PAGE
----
Field Meeting at Lower Lode on 22 January 2017


Fourteen members gathered for a walk, following public footpaths through a variety of habitats in the Lower Lode and Forthampton Court area, on a bright, frosty, late January morning. Starting by the Severn, the first point of interest was the brick pits just behind the flood-bank, originally excavated in the nineteenth century to provide clay for bricks to build houses in Tewkesbury; though the pits were frozen over, at least 40 Cormorants were resting in the tops of tall trees surrounding the pits; this is a regular loafing spot for these birds which must be finding a lot of fish in the Severn. Walking inland we then went through meadows now converted to maize cultivation, and slightly uphill to the first river terrace, where gravel brought down in distant geological times was evident; en route two members were fortunate to hear the breeding call of a Lesser Spotted Woodpecker, a species rapidly declining all over the country, and something of a speciality in the area; worth looking and listening again here as the season progresses! We flushed a Snipe from some maize left uncut as game cover in the maize field, and a Green Sandpiper flew over, clearly wintering along the stream, though not frequently recorded here.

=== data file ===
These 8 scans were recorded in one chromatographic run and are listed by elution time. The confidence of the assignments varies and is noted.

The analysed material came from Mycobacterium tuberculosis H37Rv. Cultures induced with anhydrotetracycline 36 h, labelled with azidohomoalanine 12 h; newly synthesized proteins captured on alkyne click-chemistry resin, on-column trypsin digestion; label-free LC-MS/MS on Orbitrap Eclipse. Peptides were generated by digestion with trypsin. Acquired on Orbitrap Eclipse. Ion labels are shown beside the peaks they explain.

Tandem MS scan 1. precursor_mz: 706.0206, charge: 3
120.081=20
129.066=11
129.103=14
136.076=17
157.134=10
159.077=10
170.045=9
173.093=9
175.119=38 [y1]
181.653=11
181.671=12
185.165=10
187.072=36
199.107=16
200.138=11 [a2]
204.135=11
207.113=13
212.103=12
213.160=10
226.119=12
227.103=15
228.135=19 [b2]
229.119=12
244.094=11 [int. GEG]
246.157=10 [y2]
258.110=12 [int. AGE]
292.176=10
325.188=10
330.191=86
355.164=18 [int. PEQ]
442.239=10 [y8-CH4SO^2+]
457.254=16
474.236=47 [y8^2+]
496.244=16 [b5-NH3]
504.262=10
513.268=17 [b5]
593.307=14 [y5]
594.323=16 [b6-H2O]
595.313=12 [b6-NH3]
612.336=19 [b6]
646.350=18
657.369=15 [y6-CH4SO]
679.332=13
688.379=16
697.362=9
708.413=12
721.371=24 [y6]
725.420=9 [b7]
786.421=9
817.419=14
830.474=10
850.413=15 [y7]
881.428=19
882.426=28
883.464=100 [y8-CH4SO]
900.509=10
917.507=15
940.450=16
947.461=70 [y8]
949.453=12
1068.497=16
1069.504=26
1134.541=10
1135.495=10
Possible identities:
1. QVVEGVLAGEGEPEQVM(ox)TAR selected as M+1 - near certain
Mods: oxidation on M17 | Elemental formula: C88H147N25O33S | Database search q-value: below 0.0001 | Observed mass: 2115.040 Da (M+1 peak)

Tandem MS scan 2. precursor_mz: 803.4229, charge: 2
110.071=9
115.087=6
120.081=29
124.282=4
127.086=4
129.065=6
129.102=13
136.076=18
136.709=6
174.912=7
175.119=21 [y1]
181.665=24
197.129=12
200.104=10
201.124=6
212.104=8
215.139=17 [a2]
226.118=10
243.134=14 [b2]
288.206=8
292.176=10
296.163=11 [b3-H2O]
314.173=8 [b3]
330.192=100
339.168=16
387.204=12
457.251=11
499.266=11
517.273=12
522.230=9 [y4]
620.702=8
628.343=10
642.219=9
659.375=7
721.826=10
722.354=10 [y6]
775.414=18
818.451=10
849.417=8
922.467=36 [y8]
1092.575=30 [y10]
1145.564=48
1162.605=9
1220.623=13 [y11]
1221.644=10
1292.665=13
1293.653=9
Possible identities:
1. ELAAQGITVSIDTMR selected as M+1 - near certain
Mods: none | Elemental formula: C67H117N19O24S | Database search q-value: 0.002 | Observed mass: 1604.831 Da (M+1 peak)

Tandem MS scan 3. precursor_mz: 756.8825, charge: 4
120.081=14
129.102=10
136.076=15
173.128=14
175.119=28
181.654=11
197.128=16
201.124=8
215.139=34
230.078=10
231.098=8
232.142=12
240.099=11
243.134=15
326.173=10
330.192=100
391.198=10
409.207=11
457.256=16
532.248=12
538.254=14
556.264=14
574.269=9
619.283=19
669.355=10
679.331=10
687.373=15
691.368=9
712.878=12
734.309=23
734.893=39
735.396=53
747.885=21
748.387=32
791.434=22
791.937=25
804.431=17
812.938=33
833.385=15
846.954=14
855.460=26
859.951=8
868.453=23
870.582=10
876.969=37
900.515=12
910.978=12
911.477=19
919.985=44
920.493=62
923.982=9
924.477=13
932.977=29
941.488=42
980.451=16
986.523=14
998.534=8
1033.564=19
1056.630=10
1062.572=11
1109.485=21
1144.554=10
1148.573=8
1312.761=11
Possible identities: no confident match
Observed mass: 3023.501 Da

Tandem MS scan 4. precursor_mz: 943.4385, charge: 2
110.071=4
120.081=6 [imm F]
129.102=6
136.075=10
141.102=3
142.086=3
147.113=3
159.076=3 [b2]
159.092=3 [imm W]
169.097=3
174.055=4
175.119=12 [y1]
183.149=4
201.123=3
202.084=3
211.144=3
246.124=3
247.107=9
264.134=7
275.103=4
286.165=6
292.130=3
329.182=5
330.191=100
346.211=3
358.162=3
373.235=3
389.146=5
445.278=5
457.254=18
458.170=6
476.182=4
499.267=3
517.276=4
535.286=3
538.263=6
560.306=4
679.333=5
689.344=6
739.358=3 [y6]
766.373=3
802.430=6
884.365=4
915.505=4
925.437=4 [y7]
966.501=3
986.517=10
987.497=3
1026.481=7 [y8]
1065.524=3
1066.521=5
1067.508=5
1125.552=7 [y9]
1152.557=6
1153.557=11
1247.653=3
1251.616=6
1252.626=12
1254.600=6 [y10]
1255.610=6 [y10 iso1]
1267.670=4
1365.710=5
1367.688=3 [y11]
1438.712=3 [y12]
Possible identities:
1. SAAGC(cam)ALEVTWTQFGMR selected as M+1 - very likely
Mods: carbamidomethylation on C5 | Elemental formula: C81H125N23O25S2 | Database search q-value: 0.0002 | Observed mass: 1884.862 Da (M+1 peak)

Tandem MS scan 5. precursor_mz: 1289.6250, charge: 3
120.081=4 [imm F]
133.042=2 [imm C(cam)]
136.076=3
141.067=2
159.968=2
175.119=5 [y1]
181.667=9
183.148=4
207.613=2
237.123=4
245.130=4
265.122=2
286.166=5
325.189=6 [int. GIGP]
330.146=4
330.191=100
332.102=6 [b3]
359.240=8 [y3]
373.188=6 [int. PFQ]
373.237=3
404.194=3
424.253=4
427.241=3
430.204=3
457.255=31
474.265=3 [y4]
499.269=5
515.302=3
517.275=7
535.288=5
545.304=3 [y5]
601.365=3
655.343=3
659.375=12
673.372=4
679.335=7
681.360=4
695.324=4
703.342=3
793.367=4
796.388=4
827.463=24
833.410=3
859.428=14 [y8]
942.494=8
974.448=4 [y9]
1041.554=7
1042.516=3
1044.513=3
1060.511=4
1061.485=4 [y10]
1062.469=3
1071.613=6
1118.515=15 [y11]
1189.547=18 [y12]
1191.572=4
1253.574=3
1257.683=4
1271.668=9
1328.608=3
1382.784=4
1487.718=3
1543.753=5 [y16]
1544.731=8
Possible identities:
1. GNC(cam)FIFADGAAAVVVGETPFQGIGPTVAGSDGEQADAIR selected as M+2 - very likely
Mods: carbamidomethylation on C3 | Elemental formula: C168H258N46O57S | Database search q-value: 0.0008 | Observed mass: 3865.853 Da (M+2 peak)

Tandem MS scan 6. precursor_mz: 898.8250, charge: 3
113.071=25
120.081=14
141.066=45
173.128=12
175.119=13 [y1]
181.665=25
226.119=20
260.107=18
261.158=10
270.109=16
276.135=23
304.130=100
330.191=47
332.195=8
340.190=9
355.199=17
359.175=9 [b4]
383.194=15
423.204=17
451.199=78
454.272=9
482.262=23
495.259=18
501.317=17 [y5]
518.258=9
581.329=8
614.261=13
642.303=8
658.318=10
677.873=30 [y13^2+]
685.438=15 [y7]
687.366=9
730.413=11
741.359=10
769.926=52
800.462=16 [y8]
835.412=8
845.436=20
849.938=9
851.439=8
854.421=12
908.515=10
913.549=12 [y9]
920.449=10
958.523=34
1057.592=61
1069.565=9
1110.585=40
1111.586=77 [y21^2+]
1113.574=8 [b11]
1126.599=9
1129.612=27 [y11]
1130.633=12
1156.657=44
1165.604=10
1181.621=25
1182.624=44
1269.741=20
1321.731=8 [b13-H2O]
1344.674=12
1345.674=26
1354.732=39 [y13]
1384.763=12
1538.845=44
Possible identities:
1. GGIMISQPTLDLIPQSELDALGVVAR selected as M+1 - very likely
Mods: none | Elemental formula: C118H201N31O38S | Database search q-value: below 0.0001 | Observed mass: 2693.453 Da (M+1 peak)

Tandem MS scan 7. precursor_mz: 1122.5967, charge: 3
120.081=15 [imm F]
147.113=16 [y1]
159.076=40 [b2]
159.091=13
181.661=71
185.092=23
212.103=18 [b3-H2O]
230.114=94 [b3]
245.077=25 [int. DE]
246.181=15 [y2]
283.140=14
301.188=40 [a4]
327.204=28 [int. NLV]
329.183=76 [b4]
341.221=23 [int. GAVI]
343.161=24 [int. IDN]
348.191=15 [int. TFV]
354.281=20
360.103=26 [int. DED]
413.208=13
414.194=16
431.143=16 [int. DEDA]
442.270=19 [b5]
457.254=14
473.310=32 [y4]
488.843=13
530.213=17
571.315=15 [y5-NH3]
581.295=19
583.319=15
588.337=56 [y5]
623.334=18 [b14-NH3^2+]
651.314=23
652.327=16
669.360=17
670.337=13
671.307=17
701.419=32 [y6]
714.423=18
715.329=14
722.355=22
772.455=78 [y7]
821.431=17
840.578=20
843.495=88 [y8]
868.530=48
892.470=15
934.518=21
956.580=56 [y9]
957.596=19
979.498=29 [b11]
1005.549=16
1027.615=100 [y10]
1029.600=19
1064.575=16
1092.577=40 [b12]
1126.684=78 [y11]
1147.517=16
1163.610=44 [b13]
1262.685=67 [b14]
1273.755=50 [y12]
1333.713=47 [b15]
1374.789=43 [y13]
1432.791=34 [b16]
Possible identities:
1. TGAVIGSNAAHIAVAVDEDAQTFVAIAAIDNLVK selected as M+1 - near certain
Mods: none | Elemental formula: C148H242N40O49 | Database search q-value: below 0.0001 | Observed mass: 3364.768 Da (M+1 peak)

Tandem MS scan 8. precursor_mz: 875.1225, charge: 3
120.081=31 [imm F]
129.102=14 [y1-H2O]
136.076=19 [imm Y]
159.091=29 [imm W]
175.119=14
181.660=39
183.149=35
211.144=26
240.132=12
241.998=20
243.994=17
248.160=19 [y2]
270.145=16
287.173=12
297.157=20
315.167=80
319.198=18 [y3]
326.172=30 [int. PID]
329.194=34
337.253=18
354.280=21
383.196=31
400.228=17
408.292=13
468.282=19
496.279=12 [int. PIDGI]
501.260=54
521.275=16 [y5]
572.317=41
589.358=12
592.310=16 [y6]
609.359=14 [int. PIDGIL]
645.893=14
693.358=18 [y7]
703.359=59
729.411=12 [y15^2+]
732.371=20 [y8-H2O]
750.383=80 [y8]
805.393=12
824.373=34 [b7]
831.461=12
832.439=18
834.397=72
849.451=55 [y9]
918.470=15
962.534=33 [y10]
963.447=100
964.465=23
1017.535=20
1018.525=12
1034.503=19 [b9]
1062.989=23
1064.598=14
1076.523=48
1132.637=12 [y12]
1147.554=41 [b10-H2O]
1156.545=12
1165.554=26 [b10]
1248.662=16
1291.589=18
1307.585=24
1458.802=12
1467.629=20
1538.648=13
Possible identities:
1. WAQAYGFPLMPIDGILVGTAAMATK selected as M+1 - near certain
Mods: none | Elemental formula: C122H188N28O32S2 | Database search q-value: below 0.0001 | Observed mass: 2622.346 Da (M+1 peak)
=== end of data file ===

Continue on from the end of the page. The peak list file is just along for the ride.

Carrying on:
On the higher ground is the Key Wildlife Site of Forthampton Oaks: (Key Wildlife Sites are areas not actually registered as Sites of Special Scientific Interest, but of interest for their wildlife, and recognised in the planning system). Forthampton Oaks is an impressive stand of oak trees on higher ground overlooking the Severn and looking across to the Severn Ham at Tewkesbury, some dying, some in rude health; their special interest is a series of unusual beetles, recorded by GNS member Keith Alexander. In the parkland around Forthampton Court there are a variety of large trees, including a Wellingtonia in which we found a Tree Creeper roost, with good numbers of wintering thrushes, Fieldfares and Redwings, feeding (on invertebrates) on grassy fields.

Then back down to the river, through ancient hay meadows, in their original state and not ploughed up for maize, where Curlews nest in summer, and with a summer Sand Martin colony in the mud banks of the river. From the river bank there are fine views back upstream of Tewkesbury Abbey, dominating that reach of the river. The historic Lower Lode Inn, just by the former ferry across the river to Tewkesbury, provided a good spot to reflect on the morning’s observations.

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